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Shale Dependent Sediment Compaction Model Implemented in a Pressure Basin Simulator: Effects on Geo-Model and Modelled Pressure Build Up?

Arnt Grøver, Ane E. Lothe, and Hans Borge
SINTEF Petroleum Research, Trondheim, Norway

Sediment compaction curves are extensively used in basin analysis to set up burial histories using back-stripping techniques and further relating porosities to depth during fluid and gas migration. One difficult task has been to find proper values for the properties used in the compaction curves. The compaction properties not only control the porosity reduction, but also geo-mechanical properties and the geometry to the sedimentary layers of the basin. Burial history is thus a crucial input to basin models, affecting e.g. overpressure generation and fluid migration pathways. The compaction processes are also related to thermal history of the basin; the rate of digenesis is temperature-dependent while the thermal conductivity depends on the porosity.

Mudstones are the volumetrically most important rock types in sedimentary basins. A new compaction equation relating porosity versus depth has been developed by Fjær et al 2006. The method developed relates the initial porosity of a sediment layer to its shale content. The method has been tested on data from wells in different basins comparing calculated porosities with measured porosities (Lothe et al. 2008). See Figure 1. This compaction equation has now been incorporated in an in-house overpressure simulator; Pressim. This simulator tries to capture the 3D flow pattern in the basin on a geological time scale and the resulting pressure distribution.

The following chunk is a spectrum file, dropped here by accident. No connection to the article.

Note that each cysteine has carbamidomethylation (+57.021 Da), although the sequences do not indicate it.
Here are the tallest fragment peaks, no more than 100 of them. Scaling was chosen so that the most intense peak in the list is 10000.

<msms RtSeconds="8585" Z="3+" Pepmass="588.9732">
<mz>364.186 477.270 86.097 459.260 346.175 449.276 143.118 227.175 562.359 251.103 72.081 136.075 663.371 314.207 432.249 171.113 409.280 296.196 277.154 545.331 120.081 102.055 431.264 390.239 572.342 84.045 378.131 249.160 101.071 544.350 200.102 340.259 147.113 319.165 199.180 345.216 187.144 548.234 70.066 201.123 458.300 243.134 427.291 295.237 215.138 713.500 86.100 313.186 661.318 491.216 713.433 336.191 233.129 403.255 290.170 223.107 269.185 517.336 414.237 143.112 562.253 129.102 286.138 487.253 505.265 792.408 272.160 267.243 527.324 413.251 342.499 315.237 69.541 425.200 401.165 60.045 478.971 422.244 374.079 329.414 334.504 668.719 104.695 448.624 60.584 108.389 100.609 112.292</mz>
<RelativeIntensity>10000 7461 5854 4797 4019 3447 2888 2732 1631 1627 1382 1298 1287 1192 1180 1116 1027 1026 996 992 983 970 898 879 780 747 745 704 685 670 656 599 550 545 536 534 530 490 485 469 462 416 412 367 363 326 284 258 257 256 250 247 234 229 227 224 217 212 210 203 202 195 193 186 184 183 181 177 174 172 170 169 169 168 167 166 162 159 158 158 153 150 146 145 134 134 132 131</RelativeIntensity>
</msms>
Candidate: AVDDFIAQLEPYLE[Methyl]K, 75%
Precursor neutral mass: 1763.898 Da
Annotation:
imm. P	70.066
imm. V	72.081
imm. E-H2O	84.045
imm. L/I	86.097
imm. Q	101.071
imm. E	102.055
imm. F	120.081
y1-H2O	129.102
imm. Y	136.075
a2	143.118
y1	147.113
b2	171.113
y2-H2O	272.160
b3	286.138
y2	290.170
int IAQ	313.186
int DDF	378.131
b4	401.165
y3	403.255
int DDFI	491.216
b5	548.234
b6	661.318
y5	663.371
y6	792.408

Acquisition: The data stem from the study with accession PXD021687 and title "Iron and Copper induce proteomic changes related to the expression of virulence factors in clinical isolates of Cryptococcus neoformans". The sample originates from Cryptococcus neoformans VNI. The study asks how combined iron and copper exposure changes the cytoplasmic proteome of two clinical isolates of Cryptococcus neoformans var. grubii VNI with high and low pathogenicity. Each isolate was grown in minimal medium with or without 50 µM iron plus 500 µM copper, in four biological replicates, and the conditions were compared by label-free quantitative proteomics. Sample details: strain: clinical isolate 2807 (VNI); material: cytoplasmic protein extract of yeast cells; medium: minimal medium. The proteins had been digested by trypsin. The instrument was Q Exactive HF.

We will in this work carry out a study to see if the presented compaction relation would improve the geo-model we simulate on and give a more proper porosity evolution, and thus improve the simulation results. This will be done by simulation test on a North Sea dataset where we try to match the simulated over-pressures with measured pressures from given well-data. We will also compare this method with other existing compaction relations (e.g. Sclater and Christie, 1980) within our simulator.


Fjær, E., Lothe, A.E. & Sylta, Ø. 2006: Porosity Versus Depth Relationship Derived from Rock Mechanical Arguments. Poster on AAPG Conference, Perth, November, 2006.

Lothe, A.E., Sylta, Ø., Fjær, E. & Helset, H.M. 2008: Shale dependent sediment compaction: is there a global porosity relationship? Scanning of parameters in wells. EAGE, Roma, Italy. June 2008, extended abstract.

Sclater, J.G. and Christie, P.A.F. 1980. Continental stretching: An explanation of the post-mid-Cretaceous subsidence of the central North Sea Basin. Journal of Geophysical Research, Volume 85, Issue B7, p. 3711-3739.

Yang, Y. & Aplin, A. C. 2004. Definition and application of mudstone porosity-effective stress relationships. Petroleum Geoscience 10, 153-162.

Figure 1. The porosity-depth relation with published data from Yang & Aplin (2004). Red graphs show estimated porosities, blue graphs show measured porosities. Results from Fjær et al. (2006).



AAPG Search and Discovery Article #90091©2009 AAPG Hedberg Research Conference, May 3-7, 2009 - Napa, California, U.S.A.